Hats off to Schlaefer
FRISCO – Hats have the ability to transport you into another dimension – another part of yourself, another aspect of your personality. At least Diane Harty Schlaefer’s hats do.
When you walk into her Frisco studio at the corner of Third and Main streets, it’s as if you’ve stepped back in time. Reams of colorful braid bulge out of tall shelving units stacked against one wall. Across from the raw material, finished straw hats – some with large, floppy brims, others with wild tubes and knots on top – cover a long table.
But the most charming items in the studio are the antique chain stitch machines Schlaefer uses to create her braided hats. The machines were invented in the 1890s and haven’t been produced in the United States since the 1950s, so Schlaefer had to travel to New York and buy a rebuilt one. In fact, she invested $1,000 and bought three. The simple, black machines don’t have bobbins like regular sewing machines, so they produce a loose chain stitch, which allows Schlaefer to curve and bend the braid into unique shapes.
Though her most popular hats are basic sun hats with wide brims, she prefers wilder styles, such as the cocktail hats she calls “Hear Me Walk” because a wide, braided tube flares out of the top of the hat like a speaker or megaphone. Her latest favorite hat is a headband with tilted discs layered atop each other.
“I like asymmetrical hats because when you try to do something stiff and fitted, it doesn’t seem right to me,” Schlaefer said. “It seems like people are more fluid than that, and they should wear something that kind of puts a kink in their shape. You can have fun (with hats). Hats throw people off a little.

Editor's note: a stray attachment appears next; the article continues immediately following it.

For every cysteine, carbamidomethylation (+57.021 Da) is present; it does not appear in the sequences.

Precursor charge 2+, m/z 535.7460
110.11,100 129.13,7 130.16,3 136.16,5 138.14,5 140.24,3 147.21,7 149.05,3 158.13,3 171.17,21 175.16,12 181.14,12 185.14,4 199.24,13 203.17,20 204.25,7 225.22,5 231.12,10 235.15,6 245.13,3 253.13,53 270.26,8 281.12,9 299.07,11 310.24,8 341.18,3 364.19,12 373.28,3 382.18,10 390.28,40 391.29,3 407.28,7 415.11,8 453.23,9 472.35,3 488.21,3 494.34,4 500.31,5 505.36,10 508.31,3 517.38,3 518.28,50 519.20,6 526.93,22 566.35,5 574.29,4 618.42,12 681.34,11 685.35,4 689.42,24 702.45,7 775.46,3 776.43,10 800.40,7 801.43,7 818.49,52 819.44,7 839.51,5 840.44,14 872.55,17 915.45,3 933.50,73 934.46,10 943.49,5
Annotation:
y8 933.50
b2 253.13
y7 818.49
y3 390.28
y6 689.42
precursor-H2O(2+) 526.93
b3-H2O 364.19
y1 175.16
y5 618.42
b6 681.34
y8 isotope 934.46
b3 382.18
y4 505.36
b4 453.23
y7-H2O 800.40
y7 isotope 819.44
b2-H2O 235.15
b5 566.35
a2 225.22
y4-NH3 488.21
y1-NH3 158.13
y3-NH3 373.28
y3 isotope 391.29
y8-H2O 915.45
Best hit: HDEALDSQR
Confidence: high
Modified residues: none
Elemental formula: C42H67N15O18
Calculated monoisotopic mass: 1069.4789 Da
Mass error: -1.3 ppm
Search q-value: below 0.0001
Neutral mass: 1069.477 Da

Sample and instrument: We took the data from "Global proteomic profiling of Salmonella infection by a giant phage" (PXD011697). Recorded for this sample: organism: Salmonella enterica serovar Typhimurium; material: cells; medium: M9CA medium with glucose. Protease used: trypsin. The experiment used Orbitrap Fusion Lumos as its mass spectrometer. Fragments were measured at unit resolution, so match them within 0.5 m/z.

“I like to do things that throw people off a little about what they think a hat should be, but I’m not making it a point to be unconventional because I appreciate the traditional styles, too. I like clean and simple styles so people can appreciate the beauty of it.”
The art of millinery, or making women’s hats, initially attracted Schlaefer because it blended sculpture with fashion. She began making hats in 1992 by cutting up clothes she picked up at thrift stores and transforming them into headware. Before that, she never imagined a career in hat design; she just enjoyed scouring thrift stores for funky outfits – like her favorite: huge, olive-green terry cloth pants held up by suspenders, complemented with an orange mohair sweater.
She began to think of herself as an artist after taking a ceramics class her senior year in college, when her teacher suggested she pursue art school. Until then, she had planned on attending graduate school to continue her South Asian and botany studies.
After selling her unisex cloth hats at farmers’ markets and universities, she decided to make more “elegant” hats. Since then, she has displayed and sold hats throughout the nation at such prominent, juried shows as the Smithsonian Craft Show in Washington, D.C., the New Orleans Jazz Heritage Festival and the Cherry Creek Festival. She sold about 800 a year before she had a child (who’s 1), and now she sells about 600.
“The last five years, people have become more bold about (wearing hats), but I think there’s closet people who really, really want to wear hats,” she said. “A hat brightens people up. It makes them feel special. I think that hats make people smile or make them feel more elegant.”
Still, there’s those who are hat-shy.
“They’re comfortable with their identity, and it just changes what they look like,” she said. “When they wear a hat, they’re not presenting themselves the way they usually do, or they’ll say, “I look like my mother.’ It does change the whole face because of the proportions with the forehead and head.”
Her hats, hand-crafted from about six different materials including chenille, hemp, straw, paper and synthetic fibers, sell for $110-200 each. With each unique creation, she strives to fuse vintage art with a head-turning experience.
Kimberly Nicoletti can be reached at (970) 668-3998 ext. 245 or by e-mail at firstname.lastname@example.org.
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